Examining the Estate of Philip Seymour Hoffman

On February 2, 2014, Philip Seymour Hoffman died of a drug overdose at the age of 46.  He was an Academy Award winning actor who appeared in many productions on stage and screen.  He was survived by his life partner, Mimi O’Donnell, and their three children, Cooper (10), Tallulah (7) and Willa (5).  His estate was worth approximately $35 million.

After his eldest child was born, Mr. Hoffman went to an attorney to have his Will prepared.  That Will, dated October 7, 2004, left his entire estate to Mimi.  However, in the event that Mimi disclaimed or predeceased Hoffman, the will stipulated that a trust would be established for Cooper, providing for his health, education, maintenance and support.  Cooper would receive one-half the principal at 25 and the balance at 30.

Although Hoffman’s estate grew over the past 10 years of his life, it is clear that he had a substantial estate at the time he executed his Will, as he had long since been a successful actor.

There are many problems with this plan.  First, it exposes the estate to many taxes.  As he was unmarried, his estate is subject to both federal estate tax, and any New York death tax, because Mimi cannot claim the marital deduction.  When she dies, these assets will be taxed another time, assuming she leaves them to her children.  If she engages in another relationship, they could pass to another partner or spouse.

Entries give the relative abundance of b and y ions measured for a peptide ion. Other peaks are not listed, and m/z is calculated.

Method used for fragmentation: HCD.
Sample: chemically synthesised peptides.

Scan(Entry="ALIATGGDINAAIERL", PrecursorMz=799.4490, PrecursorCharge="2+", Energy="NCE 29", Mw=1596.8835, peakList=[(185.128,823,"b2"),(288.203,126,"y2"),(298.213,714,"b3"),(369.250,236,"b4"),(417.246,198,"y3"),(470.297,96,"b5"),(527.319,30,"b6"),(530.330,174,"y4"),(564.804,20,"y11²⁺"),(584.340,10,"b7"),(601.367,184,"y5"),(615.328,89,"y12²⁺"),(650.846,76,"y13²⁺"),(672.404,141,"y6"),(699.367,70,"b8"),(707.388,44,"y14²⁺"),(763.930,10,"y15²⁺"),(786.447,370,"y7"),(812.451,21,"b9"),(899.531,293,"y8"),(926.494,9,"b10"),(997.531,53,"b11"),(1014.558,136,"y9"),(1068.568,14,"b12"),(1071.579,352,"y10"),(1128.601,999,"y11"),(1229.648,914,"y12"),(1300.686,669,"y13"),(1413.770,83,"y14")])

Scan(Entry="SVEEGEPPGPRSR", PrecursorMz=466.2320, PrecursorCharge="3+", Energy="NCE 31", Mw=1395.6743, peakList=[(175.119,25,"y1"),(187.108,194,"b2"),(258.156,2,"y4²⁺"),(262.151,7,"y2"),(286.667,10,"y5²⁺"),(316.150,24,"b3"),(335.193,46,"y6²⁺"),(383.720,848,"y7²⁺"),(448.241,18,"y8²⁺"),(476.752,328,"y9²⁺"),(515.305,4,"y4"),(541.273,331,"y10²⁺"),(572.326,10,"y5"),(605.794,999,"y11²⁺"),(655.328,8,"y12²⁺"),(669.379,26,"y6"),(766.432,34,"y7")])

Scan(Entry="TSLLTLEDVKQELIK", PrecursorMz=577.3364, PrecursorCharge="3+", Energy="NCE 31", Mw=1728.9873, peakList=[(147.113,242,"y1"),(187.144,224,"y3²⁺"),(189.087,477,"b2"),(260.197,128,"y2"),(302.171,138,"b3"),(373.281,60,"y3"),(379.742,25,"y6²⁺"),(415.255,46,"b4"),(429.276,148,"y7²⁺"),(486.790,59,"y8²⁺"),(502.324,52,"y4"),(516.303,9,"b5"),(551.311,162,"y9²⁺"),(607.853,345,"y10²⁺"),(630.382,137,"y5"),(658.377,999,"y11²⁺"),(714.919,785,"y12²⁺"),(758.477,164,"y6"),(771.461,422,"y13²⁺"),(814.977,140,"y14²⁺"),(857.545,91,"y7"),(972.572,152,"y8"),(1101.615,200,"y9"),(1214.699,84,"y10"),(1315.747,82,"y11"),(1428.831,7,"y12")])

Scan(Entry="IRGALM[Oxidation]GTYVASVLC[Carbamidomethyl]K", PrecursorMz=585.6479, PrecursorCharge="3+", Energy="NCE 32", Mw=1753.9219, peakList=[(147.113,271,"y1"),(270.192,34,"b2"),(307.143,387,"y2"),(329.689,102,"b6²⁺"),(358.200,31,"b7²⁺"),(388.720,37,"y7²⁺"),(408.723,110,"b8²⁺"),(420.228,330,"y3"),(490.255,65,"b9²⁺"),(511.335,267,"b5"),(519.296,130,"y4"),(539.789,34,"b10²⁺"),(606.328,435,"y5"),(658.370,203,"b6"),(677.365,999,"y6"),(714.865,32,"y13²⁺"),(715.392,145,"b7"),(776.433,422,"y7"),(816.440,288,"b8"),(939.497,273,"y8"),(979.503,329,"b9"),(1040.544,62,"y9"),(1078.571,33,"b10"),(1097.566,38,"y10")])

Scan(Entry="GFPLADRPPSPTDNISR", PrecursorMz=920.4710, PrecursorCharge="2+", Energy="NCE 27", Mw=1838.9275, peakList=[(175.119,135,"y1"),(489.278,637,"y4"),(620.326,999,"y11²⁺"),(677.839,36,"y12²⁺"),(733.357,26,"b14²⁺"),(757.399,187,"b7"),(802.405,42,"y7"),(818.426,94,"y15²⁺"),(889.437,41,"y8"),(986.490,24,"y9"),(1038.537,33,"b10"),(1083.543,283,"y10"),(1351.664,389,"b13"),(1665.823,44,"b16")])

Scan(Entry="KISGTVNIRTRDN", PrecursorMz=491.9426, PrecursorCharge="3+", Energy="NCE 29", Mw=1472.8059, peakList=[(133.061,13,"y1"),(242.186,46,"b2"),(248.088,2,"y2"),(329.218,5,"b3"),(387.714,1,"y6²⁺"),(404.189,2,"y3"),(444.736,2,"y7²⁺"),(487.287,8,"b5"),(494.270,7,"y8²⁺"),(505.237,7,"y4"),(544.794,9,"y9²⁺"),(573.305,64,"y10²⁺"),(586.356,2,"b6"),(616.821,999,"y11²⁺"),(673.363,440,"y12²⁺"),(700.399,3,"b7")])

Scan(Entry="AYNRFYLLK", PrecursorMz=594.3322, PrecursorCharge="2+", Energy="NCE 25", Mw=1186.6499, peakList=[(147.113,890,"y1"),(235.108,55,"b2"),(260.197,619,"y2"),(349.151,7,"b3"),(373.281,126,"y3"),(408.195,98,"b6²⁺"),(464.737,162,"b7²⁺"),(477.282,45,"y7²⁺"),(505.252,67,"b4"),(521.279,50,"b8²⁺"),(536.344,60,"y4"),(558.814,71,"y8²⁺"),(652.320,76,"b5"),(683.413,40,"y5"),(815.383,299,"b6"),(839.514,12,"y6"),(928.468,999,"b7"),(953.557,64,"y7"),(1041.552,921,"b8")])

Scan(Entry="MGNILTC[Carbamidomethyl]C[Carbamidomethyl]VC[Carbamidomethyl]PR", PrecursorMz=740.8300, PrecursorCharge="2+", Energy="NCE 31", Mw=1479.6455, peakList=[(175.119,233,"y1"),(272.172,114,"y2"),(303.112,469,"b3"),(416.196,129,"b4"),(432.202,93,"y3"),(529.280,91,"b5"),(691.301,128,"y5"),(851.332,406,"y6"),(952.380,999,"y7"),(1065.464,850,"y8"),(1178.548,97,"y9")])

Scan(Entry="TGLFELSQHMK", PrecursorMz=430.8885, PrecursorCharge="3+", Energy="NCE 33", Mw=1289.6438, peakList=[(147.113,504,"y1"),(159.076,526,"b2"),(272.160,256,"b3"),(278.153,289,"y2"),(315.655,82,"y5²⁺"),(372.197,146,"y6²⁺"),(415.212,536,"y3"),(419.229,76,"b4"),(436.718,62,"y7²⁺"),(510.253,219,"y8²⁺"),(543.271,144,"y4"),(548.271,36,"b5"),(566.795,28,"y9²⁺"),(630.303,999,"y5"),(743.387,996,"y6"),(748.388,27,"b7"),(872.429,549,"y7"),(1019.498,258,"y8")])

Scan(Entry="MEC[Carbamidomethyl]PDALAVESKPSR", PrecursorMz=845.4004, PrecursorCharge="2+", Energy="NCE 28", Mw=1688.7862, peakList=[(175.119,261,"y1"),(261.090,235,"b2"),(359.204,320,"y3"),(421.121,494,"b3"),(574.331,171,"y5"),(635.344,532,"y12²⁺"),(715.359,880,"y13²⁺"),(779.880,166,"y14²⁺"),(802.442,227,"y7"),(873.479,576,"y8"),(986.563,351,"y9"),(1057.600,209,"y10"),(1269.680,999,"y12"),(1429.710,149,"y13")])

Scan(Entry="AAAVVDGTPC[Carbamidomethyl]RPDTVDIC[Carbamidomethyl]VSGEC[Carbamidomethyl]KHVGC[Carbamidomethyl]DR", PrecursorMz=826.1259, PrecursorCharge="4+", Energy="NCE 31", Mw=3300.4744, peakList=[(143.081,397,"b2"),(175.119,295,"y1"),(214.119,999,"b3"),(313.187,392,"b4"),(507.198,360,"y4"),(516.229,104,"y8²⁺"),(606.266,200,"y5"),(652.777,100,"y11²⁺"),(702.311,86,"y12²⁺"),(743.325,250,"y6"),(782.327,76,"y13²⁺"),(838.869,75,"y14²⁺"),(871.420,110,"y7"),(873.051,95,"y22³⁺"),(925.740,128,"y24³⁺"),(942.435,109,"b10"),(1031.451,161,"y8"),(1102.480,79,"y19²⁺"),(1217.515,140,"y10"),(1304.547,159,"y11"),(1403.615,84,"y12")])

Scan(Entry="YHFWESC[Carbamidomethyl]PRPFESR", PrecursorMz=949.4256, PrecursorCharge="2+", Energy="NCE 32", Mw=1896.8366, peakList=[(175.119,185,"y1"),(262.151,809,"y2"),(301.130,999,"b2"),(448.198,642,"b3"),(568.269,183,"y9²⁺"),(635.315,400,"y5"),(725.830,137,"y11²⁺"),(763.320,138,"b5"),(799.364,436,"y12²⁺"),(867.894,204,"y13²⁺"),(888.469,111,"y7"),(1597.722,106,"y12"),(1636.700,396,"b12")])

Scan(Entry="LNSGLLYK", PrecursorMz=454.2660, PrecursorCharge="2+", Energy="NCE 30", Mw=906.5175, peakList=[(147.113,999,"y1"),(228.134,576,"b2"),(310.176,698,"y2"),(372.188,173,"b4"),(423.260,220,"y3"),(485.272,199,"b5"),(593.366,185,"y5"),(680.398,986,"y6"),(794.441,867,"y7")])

Second, the Will makes no affirmative provision for children who were born to or adopted by Hoffman after the Will but before his death.  Fortunately, New York law provides for after-born children, and Hoffman’s two youngest children are lucky, as exceptions to the law did not apply in this case.

Third, the trust provides for an outright distribution to Cooper, and by law, the others, at 25 and 30, it is conceivable that they could receive millions of dollars at an age at which they are not yet mature.  These distributions will be outright, and thus the assets will be included in the estates of the children, subject to claims of creditors and spouses, as well as death taxes, when they die.

Although many of us do not enjoy estates of this size, our estates are nevertheless important.  To that extent, any attorney will not suffice.  A lifetime of work should be honored by selecting a qualified counselor to plan an estate that protects assets generated and fulfills respective goals.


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